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Biosimilars on the Agenda as Life Science Tennessee Visits the State Legislature
Biosimilars on the Agenda as Life Science Tennessee Visits the State Legislature
By Hunter Rost | 03-19-2015

Members of Life Science Tennessee were in Nashville yesterday for the organization’s annual legislative “Day on the Hill” at the Tennessee General Assembly.  A key element of the group’s state policy agenda focuses on “biosimilars”, which is particularly timely in light of Novartis’ Zarxio biologic cancer drug becoming the first biosimilar drug approved by FDA for sale in the U.S. earlier this month.

A biosimilar drug product is a biological product that is approved by the FDA based on a showing that it is highly similar to an already approved biological product (known as a reference product) and has no clinically meaningful differences in terms of safety and effectiveness from the reference product. Until the Affordable Care Act (ACA), there was no approval process for biosimilars in the U.S. until 2010. The ACA created an abbreviated licensure pathway for biological products that are demonstrated to be “biosimilar” to or “interchangeable” with an FDA-licensed biological product. 

While biosimilars have been hailed as potentially less costly alternatives to brand-name biologic drugs, their use may be limited by outdated prescribing laws in states like Tennessee. Tennessee’s current generic substitution laws may prevent pharmacists from prescribing a biosimilar in lieu of a biologic drug, even when the FDA has deemed the two medicines interchangeable. Legislation has been proposed, however, that would update state law with respect to biologics and biosimilars, and Life Science Tennessee is advocating for its passage. To date, eight states (DE, FL, IN, MA, ND, OR, UT and VA) have enacted new laws to permit the substitution of interchangeable biological products. Additional states are considering similar legislation this year.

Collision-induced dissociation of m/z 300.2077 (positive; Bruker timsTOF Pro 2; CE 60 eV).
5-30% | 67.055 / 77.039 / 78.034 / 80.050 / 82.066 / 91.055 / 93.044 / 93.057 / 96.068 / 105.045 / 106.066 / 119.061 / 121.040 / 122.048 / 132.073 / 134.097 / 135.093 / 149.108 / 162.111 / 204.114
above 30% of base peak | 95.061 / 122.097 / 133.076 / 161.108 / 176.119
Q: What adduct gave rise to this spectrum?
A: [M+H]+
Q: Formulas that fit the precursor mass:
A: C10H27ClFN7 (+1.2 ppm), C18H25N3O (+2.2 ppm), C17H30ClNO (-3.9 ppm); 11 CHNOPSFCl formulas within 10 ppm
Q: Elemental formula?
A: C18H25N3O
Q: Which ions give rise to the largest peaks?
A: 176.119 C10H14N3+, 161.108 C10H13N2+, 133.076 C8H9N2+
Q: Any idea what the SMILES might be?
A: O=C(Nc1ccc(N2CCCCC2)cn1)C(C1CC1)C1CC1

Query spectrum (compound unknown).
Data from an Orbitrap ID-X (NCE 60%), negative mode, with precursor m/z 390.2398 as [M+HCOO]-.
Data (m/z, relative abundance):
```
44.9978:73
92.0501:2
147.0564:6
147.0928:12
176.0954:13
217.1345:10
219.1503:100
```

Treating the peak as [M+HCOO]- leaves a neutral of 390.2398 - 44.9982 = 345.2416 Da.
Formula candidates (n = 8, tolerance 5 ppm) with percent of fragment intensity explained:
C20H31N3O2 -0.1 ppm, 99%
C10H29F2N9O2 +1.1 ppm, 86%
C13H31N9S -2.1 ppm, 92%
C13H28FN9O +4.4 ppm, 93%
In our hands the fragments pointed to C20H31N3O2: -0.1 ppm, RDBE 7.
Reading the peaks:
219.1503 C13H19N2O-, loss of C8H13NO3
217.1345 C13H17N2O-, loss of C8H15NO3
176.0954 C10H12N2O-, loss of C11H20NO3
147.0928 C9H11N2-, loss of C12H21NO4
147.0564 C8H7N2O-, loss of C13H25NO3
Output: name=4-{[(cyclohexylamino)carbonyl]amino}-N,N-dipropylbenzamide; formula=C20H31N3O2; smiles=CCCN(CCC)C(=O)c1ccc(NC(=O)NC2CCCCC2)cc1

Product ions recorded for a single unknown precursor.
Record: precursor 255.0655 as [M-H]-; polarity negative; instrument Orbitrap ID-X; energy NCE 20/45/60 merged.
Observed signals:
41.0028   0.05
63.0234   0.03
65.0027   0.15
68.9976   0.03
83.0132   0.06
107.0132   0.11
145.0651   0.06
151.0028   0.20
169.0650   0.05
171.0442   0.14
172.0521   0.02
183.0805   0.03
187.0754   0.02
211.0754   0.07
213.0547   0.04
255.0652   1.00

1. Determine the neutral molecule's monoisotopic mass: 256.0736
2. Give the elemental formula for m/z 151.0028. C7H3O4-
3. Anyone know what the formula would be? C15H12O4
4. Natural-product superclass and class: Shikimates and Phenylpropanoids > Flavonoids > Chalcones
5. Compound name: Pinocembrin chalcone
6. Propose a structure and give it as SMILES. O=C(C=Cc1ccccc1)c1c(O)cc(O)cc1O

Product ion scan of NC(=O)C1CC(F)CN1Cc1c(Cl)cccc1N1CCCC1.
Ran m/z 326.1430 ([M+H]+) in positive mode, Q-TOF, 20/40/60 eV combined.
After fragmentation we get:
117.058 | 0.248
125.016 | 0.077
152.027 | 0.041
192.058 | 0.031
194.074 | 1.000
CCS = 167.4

Biological medicines play a growing role in improving health outcomes, although the significant cost of developing and bringing biologics to market are reflected in the price of many of these medicines.  As patent protections for brand-name biological products expire, biosimilars stand to play a significant role in reducing treatment costs and improving access to innovative therapies.   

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Author Information

L. Hunter Rost, Jr.
615.850.8958
hunter.rost@wallerlaw.com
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